Sinovoip’s $48, open-spec “Banana Pi M2 Ultra” SBC updates the M2 with native SATA support and 2GB RAM, plus a new quad core Cortex-A7 Allwinner R40 SoC.
Sinovoip’s Banana Pi project has launched the Banana Pi M2 Ultra on Aliexpress for $48, only $4 more than the Banana Pi M2 SBC, which similarly has a 92 x 60mm footprint and a Raspberry Pi compatible expansion connector. Like the M2 and the smaller, less feature rich, $37 Banana Pi M2+, the M2 Ultra is open source and community backed, and runs Linux or Android on a quad-core Cortex-A7 Allwinner SoC. Yet, the M2 Ultra runs on a new Allwinner R40 (see farther below), which like the Allwinner H3 found on the M2+, is paired with a Mali-400 MP2 GPU rather than the PowerVR SGX544MP2 found on the original M2 board’s Allwinner A31.
Sinovoip Banana Pi M2 Ultra, front and back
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The Allwinner R40’s key advantage over the H3 and A31 is the addition of native SATA support. This benefit is extended to the Banana Pi M2 Ultra board, which unlike the M2 model, also offers 8GB of eMMC storage, with options ranging up to 64GB.
Banana Pi M2 Ultra, angled view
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The M2 Ultra provides twice the RAM of the M2, at 2GB DDR3, and makes Bluetooth 4.0 standard rather than optional. The M2 Ultra sacrifices one of the M2’s four USB 2.0 host ports, but that would be the port you would otherwise be using for slow USB-based SATA access.
Banana Pi M2 Ultra front and back details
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According to a story in CNXSoft that alerted us to the M2 Ultra’s arrival, it remains to be seen if the Allwinner R40’s SATA implementation is much of an improvement over the relatively slow (36MB/s) SATA disk-write performance of the Allwinner A20, which it nominally replaces. Still, this is clearly a major upgrade over USB-based SATA.
Otherwise the M2 Ultra appears to be almost identical to the M2, with features like microSD, WiFi, GbE, HDMI, MIPI-DSI, and an audio jack. Like other Banana Pi models, including the octa-core Cortex-A7 Banana Pi M3, you get a 40-pin expansion interface compatible with Raspberry Pi add-ons.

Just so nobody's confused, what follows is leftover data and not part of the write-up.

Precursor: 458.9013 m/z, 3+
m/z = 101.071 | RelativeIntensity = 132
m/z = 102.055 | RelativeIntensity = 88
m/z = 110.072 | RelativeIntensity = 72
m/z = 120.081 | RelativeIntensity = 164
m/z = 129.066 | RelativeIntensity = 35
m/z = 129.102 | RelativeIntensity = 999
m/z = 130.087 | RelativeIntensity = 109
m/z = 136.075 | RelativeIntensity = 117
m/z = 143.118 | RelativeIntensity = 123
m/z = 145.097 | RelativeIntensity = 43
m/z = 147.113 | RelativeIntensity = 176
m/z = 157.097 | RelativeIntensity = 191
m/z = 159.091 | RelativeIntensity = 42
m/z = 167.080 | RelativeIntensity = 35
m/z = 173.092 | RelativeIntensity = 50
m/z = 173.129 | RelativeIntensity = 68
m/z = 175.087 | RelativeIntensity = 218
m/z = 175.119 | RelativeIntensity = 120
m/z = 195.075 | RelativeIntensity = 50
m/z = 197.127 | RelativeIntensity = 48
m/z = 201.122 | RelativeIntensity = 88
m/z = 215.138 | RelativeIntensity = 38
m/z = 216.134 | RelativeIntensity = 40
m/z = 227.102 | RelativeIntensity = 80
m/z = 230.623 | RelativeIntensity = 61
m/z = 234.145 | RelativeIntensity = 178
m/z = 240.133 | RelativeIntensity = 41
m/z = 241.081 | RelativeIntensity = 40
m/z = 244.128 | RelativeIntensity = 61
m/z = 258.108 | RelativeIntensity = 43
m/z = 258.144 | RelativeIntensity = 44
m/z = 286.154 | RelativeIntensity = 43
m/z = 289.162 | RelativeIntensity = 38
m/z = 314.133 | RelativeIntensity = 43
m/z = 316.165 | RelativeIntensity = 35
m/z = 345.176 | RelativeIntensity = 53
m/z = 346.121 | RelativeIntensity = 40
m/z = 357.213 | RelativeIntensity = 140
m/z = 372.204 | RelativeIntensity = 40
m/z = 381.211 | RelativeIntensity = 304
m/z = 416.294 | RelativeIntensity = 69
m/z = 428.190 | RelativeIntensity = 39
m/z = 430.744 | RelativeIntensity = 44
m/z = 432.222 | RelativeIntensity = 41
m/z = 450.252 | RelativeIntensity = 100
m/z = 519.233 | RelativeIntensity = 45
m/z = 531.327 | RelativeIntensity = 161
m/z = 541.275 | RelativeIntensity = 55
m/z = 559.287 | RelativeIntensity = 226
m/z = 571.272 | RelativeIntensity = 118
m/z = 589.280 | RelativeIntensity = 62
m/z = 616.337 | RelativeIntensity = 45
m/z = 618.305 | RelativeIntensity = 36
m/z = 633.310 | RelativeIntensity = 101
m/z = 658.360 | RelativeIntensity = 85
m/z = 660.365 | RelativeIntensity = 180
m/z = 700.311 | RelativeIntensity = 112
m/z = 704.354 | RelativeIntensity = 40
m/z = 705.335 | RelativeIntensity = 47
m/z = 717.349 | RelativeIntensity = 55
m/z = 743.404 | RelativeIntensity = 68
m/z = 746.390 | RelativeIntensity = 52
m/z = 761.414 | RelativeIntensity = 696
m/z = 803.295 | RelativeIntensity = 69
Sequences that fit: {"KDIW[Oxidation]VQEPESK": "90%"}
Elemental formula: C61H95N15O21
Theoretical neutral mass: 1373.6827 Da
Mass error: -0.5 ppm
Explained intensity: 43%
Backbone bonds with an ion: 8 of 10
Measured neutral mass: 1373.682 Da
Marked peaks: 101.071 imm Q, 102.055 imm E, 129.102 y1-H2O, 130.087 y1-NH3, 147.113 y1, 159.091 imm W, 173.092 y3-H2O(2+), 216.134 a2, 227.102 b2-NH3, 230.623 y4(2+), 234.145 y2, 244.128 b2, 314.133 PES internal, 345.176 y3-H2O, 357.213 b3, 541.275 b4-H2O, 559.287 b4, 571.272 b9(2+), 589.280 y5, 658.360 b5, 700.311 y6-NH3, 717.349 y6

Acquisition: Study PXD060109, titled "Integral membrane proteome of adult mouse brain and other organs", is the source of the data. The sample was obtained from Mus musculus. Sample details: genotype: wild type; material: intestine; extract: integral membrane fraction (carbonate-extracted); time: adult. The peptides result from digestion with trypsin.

Specifications listed for the Banana Pi M2 Ultra include:
- Processor — Allwinner R40 (4x Cortex-A7); ARM Mali-400 MP2 GPU @ 500MHz
- RAM — 2GB DDR3 733MHz (shared with GPU)
- MicroSD slot
- 8GB eMMC, expandable to 16/32/64GB
- SATA interface
- Wireless — 802.11b/g/n WiFi (AP 6212); Bluetooth 4.0
- Networking — Gigabit Ethernet port
- Multimedia I/O:
- HDMI 1.4 out with audio, TV out
- 4-lane MIPI-DSI out for connection to suitable LCDs
- 3.5mm audio jack
- Other I/O
- 3x USB 2.0 host ports
- Micro-USB 2.0 OTG port
- Debug UART
- 40-pin, RPi-compatible expansion header with GPIO, UART, I2C, SPI, PWM, I2S, etc.
- Other features — LEDs; IR receiver; reset, power. U-Boot buttons;
- Power — 5V DC port; 3.7V lithium battery support
- Weight — 45 g
- Dimensions — 92 x 60mm
- Operating system — Debian, Ubuntu, Raspbian Linux; Android
Like the Allwinner A31 and H3, the Allwinner R40 SoC is 40nm fabricated, up from 55nm on the dual-core Allwinner A20 that it nominally replaces. No clock rate is listed for the R40, which is one of a new line of R-Series models that includes the Cortex-A8 based Allwinner R8 found on Next Thing’s Chip SBC. The R8 was recently deployed in SiP format as a GR8 SoC on the new Chip Pro COM.
Allwinner R40 block diagram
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The other two R-Series models include a similarly quad-core Cortex-A7 R16 aimed at IoT. The R16, which similarly offers a Mali-400 MP2 GPU, lacks some R40 features such as SATA and HDMI. There’s also a octa-core -A7 R58 SoC aimed at 2-in-1 devices. The R58 lacks SATA, and offers the faster, but even more opaque PowerVR SGX544 GPU with higher 2048 x 1536 resolution.
In July, Sinovoip delivered its first 64-bit Banana Pi with a Banana Pi BPI-M64 featuring an Allwinner A64 with four Cortex-A53 cores. However, the SBC has yet to be priced, let alone reach market.
Perhaps Sinovoip is adding extra care to its software support after some prior complaints over software support. Then again, rival Shenzhen Xunlong’s Orange Pi and other community backed projects built around Allwinner projects have seen somewhat similar complaints, as revealed in the comment section of our recent coverage of the 64-bit, Allwinner H5 based Orange Pi PC 2.
The problems ultimately come back to Allwinner and its poor open source support. The grassroots Armbian project has made life easier for open source developers using Allwinner chips, but other SoC platforms offer fewer headaches for open source developers, if not always at the same irresistible price.
Allwinner has shown signs of improvement, for example, hosting an open source, Linux-based Tina-IoT OS distribution for IoT, which is optimized for all the R-Series SoCs. Tina does not appear to be ready for prime time in the near future, however, and it won’t cover GPU-driven applications. Sinovoip currently has an empty Github page for Tina. Then again, the Android page was similarly unpopulated at publication time, although there are images for Linux 3.10 plus busybox, Debian 8, Ubuntu 16.04 Xenial minimal, and Ubuntu-MATE 16.04.